Police brutality during lockdown has instilled fear among marginalised citizens, while others have lost confidence in the police, particularly in cases involving perceived gender bias.
This was the assertion made by University of KwaZulu-Natal academics during a webinar focused on the role of the SAPS during the lockdown, and the subsequent misconceptions about its members’ behaviour during and post-pandemic.
Police brutality came under the spotlight following the death of Collins Khosa in Alexandra. He died after he was assaulted allegedly by soldiers and Joburg metro police for allegedly drinking in public during level 5 lockdown. However, the SANDF board of inquiry’s report cleared the soldiers of killing Khosa, while the police investigation was still ongoing.
The webinar, which included high-ranking police officials, also looked at policing through violence during the lockdown, and citizen rights versus police responsibilities.
Professor Sadhana Manik said the Independent Police Investigative Directorate (Ipid) had revealed that more than 42000 complaints were made against the police between 2012 and last year, including those of rapes, killings, and torture.
“That is an average of 5250 complaints annually and we know that, at best, these are extremely conservative figures because victims have a tendency not to report a crime perpetrated by the police.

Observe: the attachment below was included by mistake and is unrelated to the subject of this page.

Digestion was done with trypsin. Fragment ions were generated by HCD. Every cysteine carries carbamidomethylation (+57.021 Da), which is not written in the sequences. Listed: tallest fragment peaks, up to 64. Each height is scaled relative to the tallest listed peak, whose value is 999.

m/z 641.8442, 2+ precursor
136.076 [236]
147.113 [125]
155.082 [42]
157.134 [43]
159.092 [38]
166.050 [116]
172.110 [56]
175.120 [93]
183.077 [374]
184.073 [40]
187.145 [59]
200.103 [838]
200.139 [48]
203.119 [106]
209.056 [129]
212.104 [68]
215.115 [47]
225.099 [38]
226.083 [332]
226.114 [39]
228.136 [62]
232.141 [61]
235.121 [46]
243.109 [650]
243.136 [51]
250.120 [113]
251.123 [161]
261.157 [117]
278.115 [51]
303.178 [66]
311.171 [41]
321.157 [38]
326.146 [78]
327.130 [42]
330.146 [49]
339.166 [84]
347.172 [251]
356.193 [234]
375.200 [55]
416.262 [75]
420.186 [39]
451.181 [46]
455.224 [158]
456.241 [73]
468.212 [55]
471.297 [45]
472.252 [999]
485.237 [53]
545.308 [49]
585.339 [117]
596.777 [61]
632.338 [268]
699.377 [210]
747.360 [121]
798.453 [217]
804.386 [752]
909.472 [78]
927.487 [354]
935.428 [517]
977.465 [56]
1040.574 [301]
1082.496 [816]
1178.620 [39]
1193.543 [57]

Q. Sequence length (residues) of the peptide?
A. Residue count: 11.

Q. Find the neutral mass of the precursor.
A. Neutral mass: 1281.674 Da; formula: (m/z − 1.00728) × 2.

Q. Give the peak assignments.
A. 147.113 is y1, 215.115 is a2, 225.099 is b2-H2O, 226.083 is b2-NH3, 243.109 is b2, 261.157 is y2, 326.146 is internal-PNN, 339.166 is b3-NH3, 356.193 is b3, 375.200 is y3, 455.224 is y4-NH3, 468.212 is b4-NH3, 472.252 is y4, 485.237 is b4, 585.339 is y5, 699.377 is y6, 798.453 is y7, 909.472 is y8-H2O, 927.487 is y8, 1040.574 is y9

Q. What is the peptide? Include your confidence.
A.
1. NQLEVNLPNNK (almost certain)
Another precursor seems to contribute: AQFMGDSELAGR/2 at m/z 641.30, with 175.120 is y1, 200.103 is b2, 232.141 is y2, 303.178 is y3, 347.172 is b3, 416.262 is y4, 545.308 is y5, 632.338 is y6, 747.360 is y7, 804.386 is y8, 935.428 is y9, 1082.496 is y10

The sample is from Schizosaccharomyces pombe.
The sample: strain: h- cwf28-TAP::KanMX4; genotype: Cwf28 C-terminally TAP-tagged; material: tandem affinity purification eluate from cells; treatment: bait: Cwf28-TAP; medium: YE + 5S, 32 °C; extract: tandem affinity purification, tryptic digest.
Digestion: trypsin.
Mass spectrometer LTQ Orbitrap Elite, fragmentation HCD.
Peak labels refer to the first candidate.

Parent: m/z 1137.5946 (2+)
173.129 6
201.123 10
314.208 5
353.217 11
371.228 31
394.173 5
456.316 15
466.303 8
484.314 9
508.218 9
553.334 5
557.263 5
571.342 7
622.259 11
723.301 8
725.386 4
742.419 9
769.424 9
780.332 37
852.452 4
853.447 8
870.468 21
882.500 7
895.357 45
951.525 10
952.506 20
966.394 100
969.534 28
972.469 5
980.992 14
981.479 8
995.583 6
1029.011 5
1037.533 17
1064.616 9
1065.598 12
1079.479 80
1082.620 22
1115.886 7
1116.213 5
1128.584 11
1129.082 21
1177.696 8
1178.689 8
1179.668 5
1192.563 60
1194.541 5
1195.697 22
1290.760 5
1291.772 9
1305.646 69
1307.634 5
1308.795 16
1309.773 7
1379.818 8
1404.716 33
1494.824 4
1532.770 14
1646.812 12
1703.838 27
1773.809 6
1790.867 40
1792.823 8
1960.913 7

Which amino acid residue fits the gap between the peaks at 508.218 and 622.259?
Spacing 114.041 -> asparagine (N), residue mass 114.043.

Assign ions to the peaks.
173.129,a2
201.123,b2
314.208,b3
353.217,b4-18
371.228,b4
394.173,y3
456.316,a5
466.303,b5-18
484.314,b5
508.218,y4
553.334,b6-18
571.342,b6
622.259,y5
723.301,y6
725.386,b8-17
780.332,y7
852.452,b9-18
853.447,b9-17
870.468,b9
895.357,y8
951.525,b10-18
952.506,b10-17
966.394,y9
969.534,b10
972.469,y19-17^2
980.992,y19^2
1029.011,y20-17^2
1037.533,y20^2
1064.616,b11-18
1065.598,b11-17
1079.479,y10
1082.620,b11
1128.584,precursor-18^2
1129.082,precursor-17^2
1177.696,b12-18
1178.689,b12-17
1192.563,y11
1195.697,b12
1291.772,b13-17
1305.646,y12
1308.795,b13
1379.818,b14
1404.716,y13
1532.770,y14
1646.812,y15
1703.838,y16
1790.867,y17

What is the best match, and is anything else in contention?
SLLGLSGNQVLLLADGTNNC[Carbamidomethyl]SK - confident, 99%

“In fact, the lockdown has created further opportunities for police violence to manifest itself in communities.
“The pandemic created a space for the police to flex their muscles, targeting vulnerable communities,” she said.
Manik said poor, black South Africans and immigrants were the victims of brutality. During level 5 of the lockdown, there were images and videos of police enforcing regulations which were “questionable” as some viewed them as a violation of human rights.
The police and the army faced criticism for the brutal use of force in some of the operations during the lockdown.
At some point, Police Minister Bheki Cele had to apologise to the Muslim community for “blasphemous remarks” allegedly made by police officers arresting Muslim worshippers who had gathered for prayer in Mpumalanga.
In June, Cele told Parliament that 49 cases of police brutality had been reported since lockdown began.
Manik called for accountability to restore faith in the police. “There is evidence by researchers which shows blatant corruption by the police.”
Brutality towards citizens and immigrants like immigrant spaza shop entrepreneurs and extortion among others were “a recipe of continued lack of faith” in the police if change did not occur, Manik added.
In response, Mbali Mncadi, Gender-Based Violence and Victim Empowerment Director within SAPS, admitted there were challenges and said police conduct was receiving attention from the national commissioner.
She encouraged citizens to report any police wrongdoings to police station management, adding that members had been exhorted to adhere to the police code of ethical conduct.
“There are complaints, but I must mention that Ipid has disciplined, suspended and arrested many members for wrongdoings.
“Khosa’s killing brought the issue into the spotlight,” Mncadi said.
Credit: Siboniso Mngadi